The second type of limit is a limit on events. For example, you may decide the supply truck is only going to visit the factory once a day.

Or, to put it another way: decide what you are optimising. What is it you see to minimise? Maximise? or optimise some other way?

Point 2: Sometimes, flow trumps waste, and sometimes, value trumps flow. Or, to put it another way: Value > Flow > Waste

This was mentioned several times, and someone gave the original reference but it was too quick and I didn’t note it down. If anyone has it please let me know, I’d like to read it. Until then, here is my understanding.

When people learn about Lean there is a lot of focus on Waste. The Waste idea is easy to get and clearly makes sense. Then there are seven wastes to think about reducing – or eight if you read Liker in “The Toyota Way” and some talk about a ninth waste and I’ve even heard talk of ten. Anyway, 7, 8, 9 or 10 wastes, its something to get your teeth into and start doing.

But a more important concept in lean is flow. The idea that the path work takes through a system needs to be uninterrupted, smooth, and we should work to reduce the time it takes for work to move from one end of the system to the other.

So, sometimes, waste is acceptable if having waste improves flow through a system.

Then there is value. The idea that all work should deliver value to customers. And sometimes, we can deliver more value if we break flow.

For example: There was once a software development team who would throw away all their most recent work if the company made a new sale. The team worked in short iterations so they were never throwing away more than a couple of weeks work but, if they could make a sale by promising a quick delivery then the team reasoned they would add more value by just aborting the current iteration and starting over on the customers work.

Point 3: Waste breaks down in knowledge work
There seemed to be an emerging consensus that while the waste idea made a lot of sense that it could be carried too far; and in software work, and perhaps knowledge work in general, it lead us down some dead-ends and got in the way sometimes.

Because: knowledge work requires some experimentation and exploration, from a production point of view this could be seen as waste. However in this context it is knowledge creation.

I’m sure I learned other things at the conference but right now these are the things that stick in my mind.

As usual at conferences these points were made and learned more between sessions than in sessions. That said you need the sessions not only to give the conference form but to attract the kind of people with whom you will have these conversations. The sessions and speakers act as a kind of filter (Point 4).

A tale of two conferences (Lean & BA)

I spent the first part of the week attending the UK Lean conference swiftly followed by the IRM BA conference. Heres a rough cut at some thoughts from the two conferences.

The first day of the Lean conference was my favorite – and not just because I was speaking. It was “practitioners day” which means it was light on big names. The second day was packed full of big name speakers and oddly that was a downside. While the first day was a two way conversation the second day felt more corporate.

I didn’t make it to the third day of the Lean conference because I was at the BA conference. Now this was a corporate conference. Yet the speaker line up was not so strong. OK, thats unfair, most of those at the Lean conference were already pretty advanced at practicing some form of Lean or Agile and the conference was about improving these activities. The BA conference seemed to contain more introductory material. So perhaps I’m not the right person to comment.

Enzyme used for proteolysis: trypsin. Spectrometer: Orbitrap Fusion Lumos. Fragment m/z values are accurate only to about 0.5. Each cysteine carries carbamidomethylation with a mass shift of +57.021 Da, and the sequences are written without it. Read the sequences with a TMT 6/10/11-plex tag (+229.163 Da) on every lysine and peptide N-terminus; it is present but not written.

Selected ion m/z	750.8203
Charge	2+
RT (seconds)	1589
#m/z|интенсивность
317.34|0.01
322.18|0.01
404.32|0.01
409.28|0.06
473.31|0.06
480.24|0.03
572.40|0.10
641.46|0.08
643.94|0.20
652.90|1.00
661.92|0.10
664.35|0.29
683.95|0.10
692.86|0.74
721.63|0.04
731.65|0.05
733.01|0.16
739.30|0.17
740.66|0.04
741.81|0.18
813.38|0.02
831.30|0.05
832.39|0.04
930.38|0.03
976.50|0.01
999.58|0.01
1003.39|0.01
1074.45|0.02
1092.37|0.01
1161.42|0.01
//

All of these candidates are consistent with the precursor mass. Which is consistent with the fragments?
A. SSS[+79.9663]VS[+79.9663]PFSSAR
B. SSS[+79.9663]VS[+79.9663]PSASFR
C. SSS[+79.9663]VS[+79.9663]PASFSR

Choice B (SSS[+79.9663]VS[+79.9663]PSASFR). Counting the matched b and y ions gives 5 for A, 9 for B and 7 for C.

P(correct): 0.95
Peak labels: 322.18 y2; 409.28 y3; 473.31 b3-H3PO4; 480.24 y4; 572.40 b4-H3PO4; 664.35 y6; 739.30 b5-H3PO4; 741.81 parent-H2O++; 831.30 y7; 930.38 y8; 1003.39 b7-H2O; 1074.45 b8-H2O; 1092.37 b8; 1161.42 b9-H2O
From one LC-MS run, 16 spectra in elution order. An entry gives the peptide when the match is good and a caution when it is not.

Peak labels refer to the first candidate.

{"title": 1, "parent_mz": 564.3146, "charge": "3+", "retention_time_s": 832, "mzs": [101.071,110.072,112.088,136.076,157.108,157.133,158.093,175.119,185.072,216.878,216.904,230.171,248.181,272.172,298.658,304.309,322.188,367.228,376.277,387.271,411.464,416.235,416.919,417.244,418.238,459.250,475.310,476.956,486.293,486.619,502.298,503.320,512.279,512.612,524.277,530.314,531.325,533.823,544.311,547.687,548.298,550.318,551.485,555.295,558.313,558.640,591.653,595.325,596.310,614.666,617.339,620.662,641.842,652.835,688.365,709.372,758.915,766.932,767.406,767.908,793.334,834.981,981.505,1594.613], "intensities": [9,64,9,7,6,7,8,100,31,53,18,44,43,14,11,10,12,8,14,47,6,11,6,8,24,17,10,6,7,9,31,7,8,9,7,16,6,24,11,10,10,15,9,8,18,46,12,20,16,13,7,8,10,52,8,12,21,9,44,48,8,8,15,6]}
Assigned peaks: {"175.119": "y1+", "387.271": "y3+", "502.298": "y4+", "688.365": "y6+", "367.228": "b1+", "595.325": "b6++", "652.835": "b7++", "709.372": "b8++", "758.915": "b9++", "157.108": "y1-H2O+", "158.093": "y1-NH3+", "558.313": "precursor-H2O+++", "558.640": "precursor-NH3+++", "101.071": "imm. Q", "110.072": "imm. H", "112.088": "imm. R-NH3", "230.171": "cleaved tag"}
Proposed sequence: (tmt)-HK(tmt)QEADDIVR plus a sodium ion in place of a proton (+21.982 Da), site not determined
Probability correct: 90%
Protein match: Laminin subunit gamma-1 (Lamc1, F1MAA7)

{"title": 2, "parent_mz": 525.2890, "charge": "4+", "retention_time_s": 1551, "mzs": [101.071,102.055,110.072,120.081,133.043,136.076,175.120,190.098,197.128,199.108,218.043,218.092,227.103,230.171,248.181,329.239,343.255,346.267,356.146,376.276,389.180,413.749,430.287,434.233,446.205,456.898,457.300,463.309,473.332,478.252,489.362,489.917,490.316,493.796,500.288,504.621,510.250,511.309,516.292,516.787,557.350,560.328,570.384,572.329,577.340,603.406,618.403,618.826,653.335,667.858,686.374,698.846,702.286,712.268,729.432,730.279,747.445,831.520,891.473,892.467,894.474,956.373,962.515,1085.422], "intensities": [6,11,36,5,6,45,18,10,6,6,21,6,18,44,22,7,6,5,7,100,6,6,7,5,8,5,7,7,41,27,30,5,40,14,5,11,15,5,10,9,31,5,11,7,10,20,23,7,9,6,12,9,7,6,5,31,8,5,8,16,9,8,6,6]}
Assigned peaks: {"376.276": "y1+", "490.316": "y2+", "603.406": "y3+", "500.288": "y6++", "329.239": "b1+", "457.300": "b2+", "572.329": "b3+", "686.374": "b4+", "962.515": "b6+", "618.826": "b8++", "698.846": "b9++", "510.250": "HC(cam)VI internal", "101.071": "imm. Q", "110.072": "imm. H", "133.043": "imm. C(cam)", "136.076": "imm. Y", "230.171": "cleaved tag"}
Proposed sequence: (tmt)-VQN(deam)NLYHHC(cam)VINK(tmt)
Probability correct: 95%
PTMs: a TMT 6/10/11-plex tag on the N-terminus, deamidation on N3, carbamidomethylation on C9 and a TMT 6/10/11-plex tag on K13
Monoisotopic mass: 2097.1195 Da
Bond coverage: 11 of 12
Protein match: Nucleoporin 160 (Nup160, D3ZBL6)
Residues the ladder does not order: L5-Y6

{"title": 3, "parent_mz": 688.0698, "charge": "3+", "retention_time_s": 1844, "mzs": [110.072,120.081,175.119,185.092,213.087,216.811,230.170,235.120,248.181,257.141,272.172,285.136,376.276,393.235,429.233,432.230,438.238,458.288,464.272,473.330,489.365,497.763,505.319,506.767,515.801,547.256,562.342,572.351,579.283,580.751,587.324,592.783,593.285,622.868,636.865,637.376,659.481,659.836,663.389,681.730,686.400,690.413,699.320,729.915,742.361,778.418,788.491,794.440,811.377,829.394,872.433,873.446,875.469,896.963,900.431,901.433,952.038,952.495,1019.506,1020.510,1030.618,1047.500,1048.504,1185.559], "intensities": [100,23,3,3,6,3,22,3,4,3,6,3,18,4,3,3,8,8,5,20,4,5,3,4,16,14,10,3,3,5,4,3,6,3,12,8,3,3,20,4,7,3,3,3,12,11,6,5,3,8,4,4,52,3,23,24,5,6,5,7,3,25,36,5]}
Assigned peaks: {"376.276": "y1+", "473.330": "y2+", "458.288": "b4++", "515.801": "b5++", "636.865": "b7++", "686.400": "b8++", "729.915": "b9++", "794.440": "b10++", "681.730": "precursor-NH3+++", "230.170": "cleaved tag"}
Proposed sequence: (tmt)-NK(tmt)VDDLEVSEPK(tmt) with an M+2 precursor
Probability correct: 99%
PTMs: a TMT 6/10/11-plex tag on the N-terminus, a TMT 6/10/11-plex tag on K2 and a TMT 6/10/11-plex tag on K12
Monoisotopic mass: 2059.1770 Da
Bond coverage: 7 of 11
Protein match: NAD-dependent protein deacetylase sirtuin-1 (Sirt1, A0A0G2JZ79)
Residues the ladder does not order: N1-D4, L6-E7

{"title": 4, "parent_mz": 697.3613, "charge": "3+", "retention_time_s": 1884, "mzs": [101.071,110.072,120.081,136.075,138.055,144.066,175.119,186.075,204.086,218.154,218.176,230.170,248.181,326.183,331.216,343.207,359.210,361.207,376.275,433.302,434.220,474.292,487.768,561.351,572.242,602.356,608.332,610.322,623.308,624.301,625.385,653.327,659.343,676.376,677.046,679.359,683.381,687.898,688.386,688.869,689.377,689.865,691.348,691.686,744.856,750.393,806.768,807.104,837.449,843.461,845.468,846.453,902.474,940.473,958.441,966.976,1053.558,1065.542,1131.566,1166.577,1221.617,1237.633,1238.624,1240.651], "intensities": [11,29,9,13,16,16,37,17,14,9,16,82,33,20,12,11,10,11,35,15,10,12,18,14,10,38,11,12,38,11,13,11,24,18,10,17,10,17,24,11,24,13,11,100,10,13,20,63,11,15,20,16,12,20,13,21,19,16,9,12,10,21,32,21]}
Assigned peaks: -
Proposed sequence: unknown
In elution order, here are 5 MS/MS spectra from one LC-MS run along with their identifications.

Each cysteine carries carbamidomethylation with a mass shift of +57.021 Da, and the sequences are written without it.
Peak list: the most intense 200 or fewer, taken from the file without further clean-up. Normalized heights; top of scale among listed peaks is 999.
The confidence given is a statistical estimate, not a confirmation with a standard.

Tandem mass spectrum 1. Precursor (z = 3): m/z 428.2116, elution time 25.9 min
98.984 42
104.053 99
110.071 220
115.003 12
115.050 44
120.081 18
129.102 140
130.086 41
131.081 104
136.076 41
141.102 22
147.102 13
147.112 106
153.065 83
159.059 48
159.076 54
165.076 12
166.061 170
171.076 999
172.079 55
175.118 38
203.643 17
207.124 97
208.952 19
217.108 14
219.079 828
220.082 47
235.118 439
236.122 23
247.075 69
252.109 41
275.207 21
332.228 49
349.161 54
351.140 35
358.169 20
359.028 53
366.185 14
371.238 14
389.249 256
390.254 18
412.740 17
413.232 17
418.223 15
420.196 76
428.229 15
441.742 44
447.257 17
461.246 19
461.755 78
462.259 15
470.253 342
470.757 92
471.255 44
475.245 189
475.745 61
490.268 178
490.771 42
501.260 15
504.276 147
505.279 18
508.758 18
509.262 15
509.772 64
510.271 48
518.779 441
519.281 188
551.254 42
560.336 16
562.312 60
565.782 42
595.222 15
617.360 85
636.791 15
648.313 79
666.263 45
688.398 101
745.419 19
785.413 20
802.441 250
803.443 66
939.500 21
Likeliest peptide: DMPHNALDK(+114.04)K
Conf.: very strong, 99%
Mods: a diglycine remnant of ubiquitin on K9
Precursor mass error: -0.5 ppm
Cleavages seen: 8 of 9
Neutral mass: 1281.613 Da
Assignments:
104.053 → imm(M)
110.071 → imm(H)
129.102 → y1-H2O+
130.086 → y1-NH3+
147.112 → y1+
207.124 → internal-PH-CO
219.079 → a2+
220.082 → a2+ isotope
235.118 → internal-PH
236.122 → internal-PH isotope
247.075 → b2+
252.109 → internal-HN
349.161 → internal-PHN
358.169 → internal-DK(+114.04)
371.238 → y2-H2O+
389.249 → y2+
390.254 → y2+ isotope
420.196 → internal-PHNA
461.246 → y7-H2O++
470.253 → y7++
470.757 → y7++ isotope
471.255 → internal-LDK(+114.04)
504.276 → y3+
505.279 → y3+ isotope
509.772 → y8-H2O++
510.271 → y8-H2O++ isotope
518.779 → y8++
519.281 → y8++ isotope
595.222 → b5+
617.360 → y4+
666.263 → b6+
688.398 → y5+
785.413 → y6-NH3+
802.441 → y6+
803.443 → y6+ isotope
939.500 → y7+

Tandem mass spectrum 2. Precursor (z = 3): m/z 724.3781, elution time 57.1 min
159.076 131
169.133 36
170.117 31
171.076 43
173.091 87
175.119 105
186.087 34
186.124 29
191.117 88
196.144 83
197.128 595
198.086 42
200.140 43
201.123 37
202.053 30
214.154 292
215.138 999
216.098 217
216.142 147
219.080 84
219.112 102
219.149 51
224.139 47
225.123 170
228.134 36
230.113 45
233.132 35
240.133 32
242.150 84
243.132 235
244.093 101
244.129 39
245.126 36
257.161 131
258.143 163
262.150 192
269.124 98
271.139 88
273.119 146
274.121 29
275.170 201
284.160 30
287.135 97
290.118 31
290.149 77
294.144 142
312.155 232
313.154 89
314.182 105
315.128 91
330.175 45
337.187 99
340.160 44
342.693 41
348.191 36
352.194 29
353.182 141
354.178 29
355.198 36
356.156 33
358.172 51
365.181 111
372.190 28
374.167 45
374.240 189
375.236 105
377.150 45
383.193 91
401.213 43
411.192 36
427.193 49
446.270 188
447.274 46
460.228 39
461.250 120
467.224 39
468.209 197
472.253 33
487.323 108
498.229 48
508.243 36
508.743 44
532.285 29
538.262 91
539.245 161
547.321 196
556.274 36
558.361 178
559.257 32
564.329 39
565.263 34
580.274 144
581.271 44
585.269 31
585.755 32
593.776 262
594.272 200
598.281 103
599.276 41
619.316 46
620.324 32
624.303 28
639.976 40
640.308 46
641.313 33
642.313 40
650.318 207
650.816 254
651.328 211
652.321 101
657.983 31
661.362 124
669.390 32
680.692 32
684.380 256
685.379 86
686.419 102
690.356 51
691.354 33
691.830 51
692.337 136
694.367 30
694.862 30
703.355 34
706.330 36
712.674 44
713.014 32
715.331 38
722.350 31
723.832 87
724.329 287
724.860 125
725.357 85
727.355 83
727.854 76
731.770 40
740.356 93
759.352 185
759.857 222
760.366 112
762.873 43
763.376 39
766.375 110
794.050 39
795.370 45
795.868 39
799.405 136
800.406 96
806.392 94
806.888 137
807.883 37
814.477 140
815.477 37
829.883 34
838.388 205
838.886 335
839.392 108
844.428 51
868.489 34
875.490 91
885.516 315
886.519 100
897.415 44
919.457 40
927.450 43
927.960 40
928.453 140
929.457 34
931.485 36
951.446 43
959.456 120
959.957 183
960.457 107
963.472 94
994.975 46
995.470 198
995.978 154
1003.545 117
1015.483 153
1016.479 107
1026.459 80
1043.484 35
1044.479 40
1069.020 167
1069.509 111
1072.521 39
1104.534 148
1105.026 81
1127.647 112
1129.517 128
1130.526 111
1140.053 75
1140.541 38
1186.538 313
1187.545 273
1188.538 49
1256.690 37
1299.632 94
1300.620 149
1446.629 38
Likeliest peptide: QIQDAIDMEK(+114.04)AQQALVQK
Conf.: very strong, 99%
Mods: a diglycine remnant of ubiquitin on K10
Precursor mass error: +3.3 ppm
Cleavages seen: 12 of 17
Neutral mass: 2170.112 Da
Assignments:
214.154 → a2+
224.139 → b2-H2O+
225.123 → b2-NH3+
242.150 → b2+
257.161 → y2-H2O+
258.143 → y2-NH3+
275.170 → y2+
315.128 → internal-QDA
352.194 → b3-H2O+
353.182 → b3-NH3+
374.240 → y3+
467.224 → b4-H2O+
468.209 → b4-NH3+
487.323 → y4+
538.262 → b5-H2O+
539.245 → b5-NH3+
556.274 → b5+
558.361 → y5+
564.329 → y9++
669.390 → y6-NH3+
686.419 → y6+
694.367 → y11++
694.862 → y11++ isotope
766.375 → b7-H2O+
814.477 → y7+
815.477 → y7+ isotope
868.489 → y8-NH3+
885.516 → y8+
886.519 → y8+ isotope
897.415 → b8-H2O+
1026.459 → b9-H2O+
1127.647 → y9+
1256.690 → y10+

Actually, although I was officially attending, and speaking at, the BA conference I actually attended several sessions at the Business Process Management (BPM) conference. The two conference were running in parallel at the same location and on the same schedule.

Although I was a little unsure how I would be received by the Business Analysis community I need to report the reception was very positive. I was talking about Agile and I found that most Business Analysts were both interested in Agile and welcoming Agile way of working.

I’m happy to report that on Twit on Twitter declared I was the highlight of the conference!

As I said in my last blog entry, the presentation is now online – More important than ever, the role of the Business Analyst in Agile transition.

So what did I learn? What were my highlights?

John Seddon at the Lean conference. He took a few pot shots at Lean and raised some valid concerns. His alternative is systems thinking. Personally I think the two approaches are complementary. I am always keen to relate Agile and Lean back or organizational learning, and I believe that system thinking is an essential element of such learning.

John introduced me to a new term: “Failure demand” – that is the demand created on a organization or system because of earlier failure. He sited examples of companies and organization where the apparent demand was 60, 70 or even 80% related to earlier failures.

One common theme that seemed to span both conferences was the dangers of using inappropriate tools. Whether it was Lean in service organizations (from John) or using Six Sigma black-belt tools when simply asking users what the problem was everyone seemed to warn against excessive reliance on a tools.

One insight that will stick with me came from Jeff Patton (at the Lean conference) who pointed out that a Minimally Marketable Feature (MMF) is not the same as a marketable product. He introduced the expression “Minimally Viable Product” (MVP), an MVP is a collection of MMFs.

Over at the BA/BPM conference I was exposed to the Business Process Management world – speakers, exhibitors, attendees. It seemed to me that BPM far more intwined IT and technology than I ever imagined.

Mary Poppendieck (at Lean) was, as ever, a very entertaining speak. She introduced a new case study: the Empire State building. Built between 1929 and 1931 the main building was completed in 8 months, end to end it was a little over 18 months.

My notebook is crowded with ideas and comments but I don’t have time to document them all here. I am sure the ideas will find there way here eventually.